Such a step is often a precursor to an indictment, and it has been known for a few weeks that Willis’ investigation was moving quickly and largely focused on Giuliani. It also appears to be the first time — to our knowledge, at least — that a top Trump ally has been named as the target of a criminal investigation related to efforts to nullify the 2020 election.
Giuliani had his attorney’s license suspended in New York State during the 2020 surge and is being sued by voting machine companies. But he has so far avoided criminal prosecution for various controversies involving his lobbying, particularly vis-à-vis the Ukrainian scandal. At some point last year, Giuliani even received a search warrant in connection with this investigation, but the New York Times recently reported that he was unlikely to be charged.
So why could Georgia be any different?
In the dizzying array of investigations related to January 6, it can be difficult to know who did what and when. But what we do know from Georgia is that Willis took a keen interest in the “fake voters” conspiracy, in which Giuliani was a key player. We also know that Giuliani held hearings in Georgia in 2020 that included multiple false allegations that could lead to criminal charges, depending on how aggressive Willis was.
Willis has suggested his investigation could lead to racketeering and conspiracy charges — effectively a coordinated effort to fraudulently nullify the election — and Giuliani could also be vulnerable to charges of misrepresentation at those hearings.
Willis made a move in the old direction, in particular. In a petition last month seeking testimony from Giuliani and other aides to Donald Trump, Willis cited Giuliani’s hearings as “part of a coordinated, multi-state plan by the Trump campaign to influence the election results of November 2020 in Georgia and elsewhere”.
A key element of this coordinated plan appears to be the fake voter plot. Several states have named alternate voter lists for Trump, reportedly for a scenario in which state election results were ultimately overturned by a court or state legislatures. But then, even without action from the courts or state legislatures, Trump and his key allies tried to get Vice President Mike Pence to void the election with the fake voters anyway. And there is evidence that some people involved in the fake voters plot might have understood it to be more than just a possibility – and thought the fake voters could be used on January 6 anyway.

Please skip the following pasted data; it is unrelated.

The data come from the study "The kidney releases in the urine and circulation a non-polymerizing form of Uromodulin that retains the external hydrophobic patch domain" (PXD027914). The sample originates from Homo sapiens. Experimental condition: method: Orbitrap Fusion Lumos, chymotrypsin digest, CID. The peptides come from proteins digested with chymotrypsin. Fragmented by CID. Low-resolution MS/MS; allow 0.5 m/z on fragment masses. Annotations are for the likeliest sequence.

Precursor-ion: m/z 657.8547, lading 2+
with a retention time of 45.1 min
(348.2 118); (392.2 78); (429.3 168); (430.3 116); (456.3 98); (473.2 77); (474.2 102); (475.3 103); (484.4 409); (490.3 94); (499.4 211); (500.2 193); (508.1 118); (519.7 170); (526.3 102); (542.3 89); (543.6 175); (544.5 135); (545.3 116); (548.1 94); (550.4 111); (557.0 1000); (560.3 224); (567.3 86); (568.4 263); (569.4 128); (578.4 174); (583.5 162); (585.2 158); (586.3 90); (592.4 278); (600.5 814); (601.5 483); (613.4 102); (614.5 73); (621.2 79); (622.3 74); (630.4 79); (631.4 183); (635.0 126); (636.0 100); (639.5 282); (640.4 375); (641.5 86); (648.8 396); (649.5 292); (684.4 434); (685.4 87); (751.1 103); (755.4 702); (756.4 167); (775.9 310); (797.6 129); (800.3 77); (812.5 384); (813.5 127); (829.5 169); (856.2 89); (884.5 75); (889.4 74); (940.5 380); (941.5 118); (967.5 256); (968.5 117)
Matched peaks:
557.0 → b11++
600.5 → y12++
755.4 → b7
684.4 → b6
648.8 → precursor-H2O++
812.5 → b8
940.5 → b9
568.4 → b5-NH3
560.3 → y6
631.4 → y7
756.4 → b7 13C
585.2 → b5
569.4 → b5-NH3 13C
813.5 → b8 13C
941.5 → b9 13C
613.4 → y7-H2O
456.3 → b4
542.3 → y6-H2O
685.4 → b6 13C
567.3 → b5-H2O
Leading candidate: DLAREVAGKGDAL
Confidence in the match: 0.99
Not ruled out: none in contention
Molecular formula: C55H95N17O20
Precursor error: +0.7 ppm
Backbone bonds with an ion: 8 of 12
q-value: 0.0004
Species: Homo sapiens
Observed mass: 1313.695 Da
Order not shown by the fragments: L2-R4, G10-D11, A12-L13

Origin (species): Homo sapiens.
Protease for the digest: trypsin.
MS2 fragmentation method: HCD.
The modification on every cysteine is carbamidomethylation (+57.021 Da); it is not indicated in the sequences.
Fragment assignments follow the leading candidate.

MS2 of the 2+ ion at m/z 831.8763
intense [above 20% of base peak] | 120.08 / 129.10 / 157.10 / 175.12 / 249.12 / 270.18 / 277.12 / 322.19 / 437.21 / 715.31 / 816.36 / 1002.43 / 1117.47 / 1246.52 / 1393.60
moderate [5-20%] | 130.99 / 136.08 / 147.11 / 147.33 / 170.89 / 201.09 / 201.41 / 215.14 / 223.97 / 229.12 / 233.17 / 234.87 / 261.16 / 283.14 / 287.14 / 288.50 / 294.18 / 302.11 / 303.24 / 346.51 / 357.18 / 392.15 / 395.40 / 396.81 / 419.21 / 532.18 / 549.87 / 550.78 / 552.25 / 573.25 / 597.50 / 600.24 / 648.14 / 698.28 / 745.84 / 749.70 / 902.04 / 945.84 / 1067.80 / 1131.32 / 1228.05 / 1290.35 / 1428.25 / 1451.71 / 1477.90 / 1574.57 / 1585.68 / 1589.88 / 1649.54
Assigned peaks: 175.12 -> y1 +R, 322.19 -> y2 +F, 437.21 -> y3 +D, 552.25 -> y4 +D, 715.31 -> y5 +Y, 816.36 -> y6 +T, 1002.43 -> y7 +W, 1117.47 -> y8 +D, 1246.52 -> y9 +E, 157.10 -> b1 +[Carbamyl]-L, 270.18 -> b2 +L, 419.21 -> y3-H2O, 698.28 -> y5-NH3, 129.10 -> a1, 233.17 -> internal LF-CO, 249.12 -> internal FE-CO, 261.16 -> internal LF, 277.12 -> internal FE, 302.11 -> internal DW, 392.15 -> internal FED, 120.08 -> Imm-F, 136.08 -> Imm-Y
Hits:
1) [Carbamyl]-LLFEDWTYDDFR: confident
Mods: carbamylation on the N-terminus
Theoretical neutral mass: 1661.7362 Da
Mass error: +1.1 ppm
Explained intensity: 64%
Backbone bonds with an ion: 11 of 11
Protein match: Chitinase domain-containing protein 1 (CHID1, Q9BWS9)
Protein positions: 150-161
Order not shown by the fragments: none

Willis informed the 16 fake voters last month that they were also the target of his investigation. These fake voters in turn said in court they were unaware of an effort to use them in the absence of the overturned results in the state – a reflection of the legal danger involved in what happened. of the January 6 conspiracy.
As for Giuliani’s involvement with the fake voters, Willis said in a petition that he worked with pro-Trump attorney Kenneth Chesebro to coordinate the fake voters.
Beyond that, it’s possible that Giuliani could be held responsible for making false statements during these hearings. For many hours, Giuliani offered a litany of false claims, some of which had already been debunked. He claimed, for example, that many underage voters, dead people, and criminals voted in Georgia (none of which are true), and he blamed the voting machines for altering the results (which doesn’t is also not true and got Giuliani in trouble in Civil Court).
Giuliani’s numerous misrepresentations in Georgia were the subject of a report issued by a New York appeals court last year by suspending his attorney’s license.
“Defendant repeated to lawmakers and the general public numerous false and misleading statements regarding the results of the Georgian presidential election,” the appeals court said. “These statements…were all made knowingly for the purpose of casting doubt on the accuracy of the vote.”
Georgia has a law prohibiting making “a false, fictitious, or fraudulent statement or representation…in any matter within the jurisdiction of any department or agency of the state government.” Violations can result in penalties ranging from one to five years in prison.